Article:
The Government is being called on to follow the example set by the New York State Assembly and crack down on the use of ‘bot’ software by ticket touts.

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BrackezMassimo (CC BY-SA 4.0), via Wikimedia Commons

The UK Government should “declare a war” on online ticket touts and criminalise the use of ‘bot’ software, ticketing agent The Ticket Factory has said.

Last month, The New York State Assembly criminalised the use of ticket bots – software used to bulk buy tickets for online resale, often at greatly inflated prices – and The Ticket Factory is calling for the UK to follow suit.

The use of such software was already illegal in New York, but new legislation has made it a criminal act. Anyone who knowingly resells tickets that were purchased with ticket bot software may now face imprisonment or a fine.

Stuart Cain, Managing Director of The Ticket Factory, said: “New York is the entertainment capital of the world and our government should be following in its footsteps and making ticket touting illegal.”

Un-tested legislation

A recent Government-commissioned report on the UK secondary ticketing market acknowledged the problems caused by bot software and called on event organisers to “do more” to protect themselves from tout attacks.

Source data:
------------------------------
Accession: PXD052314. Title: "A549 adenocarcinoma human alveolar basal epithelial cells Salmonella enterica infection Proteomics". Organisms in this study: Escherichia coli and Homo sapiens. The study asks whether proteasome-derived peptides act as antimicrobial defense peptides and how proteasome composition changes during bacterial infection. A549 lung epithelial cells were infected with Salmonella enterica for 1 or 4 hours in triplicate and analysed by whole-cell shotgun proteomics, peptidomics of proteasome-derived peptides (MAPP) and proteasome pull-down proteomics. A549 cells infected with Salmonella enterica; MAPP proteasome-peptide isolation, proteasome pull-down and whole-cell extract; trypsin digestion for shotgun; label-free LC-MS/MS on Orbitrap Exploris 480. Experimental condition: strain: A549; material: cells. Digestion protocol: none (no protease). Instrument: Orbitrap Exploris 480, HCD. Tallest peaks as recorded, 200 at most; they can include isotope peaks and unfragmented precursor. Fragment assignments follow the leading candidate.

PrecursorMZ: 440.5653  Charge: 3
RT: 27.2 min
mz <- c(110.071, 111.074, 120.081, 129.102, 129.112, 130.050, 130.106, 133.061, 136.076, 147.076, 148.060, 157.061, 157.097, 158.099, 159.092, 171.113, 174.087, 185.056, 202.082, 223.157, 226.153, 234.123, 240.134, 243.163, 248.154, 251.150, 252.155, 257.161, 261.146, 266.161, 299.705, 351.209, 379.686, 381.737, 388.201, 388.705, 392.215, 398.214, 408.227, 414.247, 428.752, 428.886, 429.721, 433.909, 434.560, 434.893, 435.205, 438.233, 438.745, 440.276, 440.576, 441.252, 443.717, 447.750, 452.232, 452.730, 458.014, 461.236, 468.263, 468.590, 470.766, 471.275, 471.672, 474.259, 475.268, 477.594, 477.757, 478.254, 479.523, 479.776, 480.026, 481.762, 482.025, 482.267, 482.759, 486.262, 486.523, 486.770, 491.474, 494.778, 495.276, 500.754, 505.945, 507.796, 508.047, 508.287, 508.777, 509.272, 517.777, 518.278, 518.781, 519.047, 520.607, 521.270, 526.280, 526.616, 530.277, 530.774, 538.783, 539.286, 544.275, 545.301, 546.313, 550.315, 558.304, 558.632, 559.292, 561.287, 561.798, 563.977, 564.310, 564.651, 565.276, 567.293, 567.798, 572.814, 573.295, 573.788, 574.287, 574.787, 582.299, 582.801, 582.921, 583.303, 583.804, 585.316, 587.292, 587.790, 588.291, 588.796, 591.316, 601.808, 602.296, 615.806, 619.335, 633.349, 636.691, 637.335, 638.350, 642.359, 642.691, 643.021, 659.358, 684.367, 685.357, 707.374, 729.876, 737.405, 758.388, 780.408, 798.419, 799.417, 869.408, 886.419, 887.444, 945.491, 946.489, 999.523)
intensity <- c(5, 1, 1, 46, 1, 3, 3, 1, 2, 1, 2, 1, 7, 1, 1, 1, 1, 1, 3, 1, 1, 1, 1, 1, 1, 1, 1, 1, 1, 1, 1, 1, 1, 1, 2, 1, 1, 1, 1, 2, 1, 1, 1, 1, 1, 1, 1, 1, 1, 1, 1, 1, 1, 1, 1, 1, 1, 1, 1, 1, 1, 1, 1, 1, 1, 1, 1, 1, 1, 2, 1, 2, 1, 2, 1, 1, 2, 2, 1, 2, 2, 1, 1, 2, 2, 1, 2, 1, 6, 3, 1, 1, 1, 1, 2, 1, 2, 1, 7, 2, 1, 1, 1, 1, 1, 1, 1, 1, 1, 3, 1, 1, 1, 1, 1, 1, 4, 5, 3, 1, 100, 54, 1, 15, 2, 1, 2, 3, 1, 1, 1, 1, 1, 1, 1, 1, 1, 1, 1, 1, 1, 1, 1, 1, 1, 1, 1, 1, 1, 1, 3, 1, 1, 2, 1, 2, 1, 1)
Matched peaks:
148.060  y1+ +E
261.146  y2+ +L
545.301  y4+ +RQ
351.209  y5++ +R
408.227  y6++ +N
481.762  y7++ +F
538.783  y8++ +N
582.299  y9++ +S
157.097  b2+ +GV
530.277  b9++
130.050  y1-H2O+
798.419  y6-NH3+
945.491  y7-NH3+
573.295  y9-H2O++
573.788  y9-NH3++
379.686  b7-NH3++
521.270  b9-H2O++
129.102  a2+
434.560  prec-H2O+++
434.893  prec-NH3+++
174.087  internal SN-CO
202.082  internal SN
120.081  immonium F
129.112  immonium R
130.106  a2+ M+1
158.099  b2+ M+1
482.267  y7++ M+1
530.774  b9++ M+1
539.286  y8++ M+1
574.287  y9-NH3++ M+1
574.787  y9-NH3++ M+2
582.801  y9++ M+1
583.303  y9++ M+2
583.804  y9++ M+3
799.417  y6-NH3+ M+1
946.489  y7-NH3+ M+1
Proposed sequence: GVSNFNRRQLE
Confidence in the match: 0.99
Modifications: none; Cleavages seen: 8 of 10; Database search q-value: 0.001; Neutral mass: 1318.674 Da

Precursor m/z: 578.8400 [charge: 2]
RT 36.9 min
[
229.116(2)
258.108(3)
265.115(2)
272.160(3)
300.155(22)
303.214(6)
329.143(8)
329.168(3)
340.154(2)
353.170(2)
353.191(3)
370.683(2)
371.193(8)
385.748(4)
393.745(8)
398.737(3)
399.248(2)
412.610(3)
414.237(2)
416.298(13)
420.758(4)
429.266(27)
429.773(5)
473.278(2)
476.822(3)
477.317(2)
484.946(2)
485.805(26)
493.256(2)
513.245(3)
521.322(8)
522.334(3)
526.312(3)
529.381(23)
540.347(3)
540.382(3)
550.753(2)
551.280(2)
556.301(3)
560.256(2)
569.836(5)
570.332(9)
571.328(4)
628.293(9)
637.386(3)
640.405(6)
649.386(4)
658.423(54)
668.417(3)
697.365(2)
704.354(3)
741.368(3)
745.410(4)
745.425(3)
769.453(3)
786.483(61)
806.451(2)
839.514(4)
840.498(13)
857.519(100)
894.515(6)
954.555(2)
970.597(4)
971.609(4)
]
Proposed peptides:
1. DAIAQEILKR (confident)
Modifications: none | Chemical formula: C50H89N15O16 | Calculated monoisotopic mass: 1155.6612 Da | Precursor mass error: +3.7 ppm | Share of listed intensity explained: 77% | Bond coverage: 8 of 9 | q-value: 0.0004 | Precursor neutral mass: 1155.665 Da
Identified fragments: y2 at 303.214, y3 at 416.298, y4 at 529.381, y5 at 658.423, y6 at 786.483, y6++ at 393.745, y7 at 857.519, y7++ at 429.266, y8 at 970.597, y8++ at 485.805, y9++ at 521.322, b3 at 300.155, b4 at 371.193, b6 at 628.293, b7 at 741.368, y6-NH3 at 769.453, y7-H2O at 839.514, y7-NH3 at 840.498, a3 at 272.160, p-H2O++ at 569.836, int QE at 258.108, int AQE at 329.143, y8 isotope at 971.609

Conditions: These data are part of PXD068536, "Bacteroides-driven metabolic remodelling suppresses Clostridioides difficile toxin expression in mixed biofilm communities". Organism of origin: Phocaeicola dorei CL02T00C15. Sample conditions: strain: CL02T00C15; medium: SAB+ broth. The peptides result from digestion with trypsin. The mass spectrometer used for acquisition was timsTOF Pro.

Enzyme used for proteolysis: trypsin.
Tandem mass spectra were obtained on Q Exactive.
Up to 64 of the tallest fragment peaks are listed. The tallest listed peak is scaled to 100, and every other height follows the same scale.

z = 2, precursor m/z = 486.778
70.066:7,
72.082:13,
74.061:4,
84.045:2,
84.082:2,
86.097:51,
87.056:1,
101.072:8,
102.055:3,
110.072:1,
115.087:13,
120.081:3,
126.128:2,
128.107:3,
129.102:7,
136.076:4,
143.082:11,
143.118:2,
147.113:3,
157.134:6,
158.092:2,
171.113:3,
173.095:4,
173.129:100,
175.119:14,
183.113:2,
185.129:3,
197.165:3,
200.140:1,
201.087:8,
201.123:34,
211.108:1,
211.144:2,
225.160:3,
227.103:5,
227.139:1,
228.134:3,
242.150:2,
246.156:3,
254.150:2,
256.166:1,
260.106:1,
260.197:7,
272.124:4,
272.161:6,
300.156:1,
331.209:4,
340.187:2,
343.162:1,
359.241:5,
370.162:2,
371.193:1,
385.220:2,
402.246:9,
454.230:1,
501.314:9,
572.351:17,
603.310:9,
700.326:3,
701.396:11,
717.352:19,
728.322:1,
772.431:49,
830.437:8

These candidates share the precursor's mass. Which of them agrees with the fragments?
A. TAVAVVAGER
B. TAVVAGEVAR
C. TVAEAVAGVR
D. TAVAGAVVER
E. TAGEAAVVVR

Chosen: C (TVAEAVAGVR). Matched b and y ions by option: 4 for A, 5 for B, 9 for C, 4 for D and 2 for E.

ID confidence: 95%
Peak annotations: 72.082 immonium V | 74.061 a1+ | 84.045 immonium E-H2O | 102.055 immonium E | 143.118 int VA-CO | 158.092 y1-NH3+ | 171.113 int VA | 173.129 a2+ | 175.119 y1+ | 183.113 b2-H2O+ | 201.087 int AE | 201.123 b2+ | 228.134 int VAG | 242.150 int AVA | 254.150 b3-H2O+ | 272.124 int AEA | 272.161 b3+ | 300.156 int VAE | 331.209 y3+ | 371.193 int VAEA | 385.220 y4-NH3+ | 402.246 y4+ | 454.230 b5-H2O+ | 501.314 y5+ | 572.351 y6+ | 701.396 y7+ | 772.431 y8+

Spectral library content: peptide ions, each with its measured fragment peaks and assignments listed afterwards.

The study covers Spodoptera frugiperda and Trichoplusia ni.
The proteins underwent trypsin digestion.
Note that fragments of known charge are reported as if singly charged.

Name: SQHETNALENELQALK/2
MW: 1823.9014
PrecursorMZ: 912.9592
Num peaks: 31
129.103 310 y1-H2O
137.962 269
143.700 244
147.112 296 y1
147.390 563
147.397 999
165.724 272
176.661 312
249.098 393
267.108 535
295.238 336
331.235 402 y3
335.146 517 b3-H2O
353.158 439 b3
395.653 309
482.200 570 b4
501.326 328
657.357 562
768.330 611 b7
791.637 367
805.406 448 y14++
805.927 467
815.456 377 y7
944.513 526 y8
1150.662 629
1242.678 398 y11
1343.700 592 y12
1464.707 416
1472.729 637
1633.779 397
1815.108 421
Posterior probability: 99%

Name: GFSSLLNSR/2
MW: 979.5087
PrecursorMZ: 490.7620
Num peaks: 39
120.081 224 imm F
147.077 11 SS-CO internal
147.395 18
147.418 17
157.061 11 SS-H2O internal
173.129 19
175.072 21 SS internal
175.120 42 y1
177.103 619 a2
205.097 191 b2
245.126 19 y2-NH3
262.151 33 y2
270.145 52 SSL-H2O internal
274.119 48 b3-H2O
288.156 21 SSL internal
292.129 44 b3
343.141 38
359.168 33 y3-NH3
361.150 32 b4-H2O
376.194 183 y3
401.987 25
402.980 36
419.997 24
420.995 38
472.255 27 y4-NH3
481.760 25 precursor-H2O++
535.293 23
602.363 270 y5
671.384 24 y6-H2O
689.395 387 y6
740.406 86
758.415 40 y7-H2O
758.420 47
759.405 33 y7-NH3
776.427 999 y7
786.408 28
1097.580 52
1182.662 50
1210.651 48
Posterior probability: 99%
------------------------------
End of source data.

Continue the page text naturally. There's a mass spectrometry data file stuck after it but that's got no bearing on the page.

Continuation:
Report author Professor Michael Waterson stopped short of recommending new legislation to ban the use of bot software, as he said this may already be illegal under the Computer Misuse Act, but this has yet to be tested in court.

Cain described the report as “yet another kick in the teeth for artists and true music fans”.

“Ticket touting has evolved drastically over the years,” he said. “It’s no longer the stereotypical ‘dodgy dealer’ trying to flog you a ticket outside the venue – these are global, well-financed organisations and cyber-warriors that we’re dealing with.”

He continued: “We need the government to pull its finger out and work with us to address touting and cybercrime once and for all.”

Last year, tickets for the Barbican’s production of Hamlet, starring Benedict Cumberbatch, appeared on secondary ticket site Viagogo priced at £350 just “moments after” going on sale.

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A photo of Frances Richens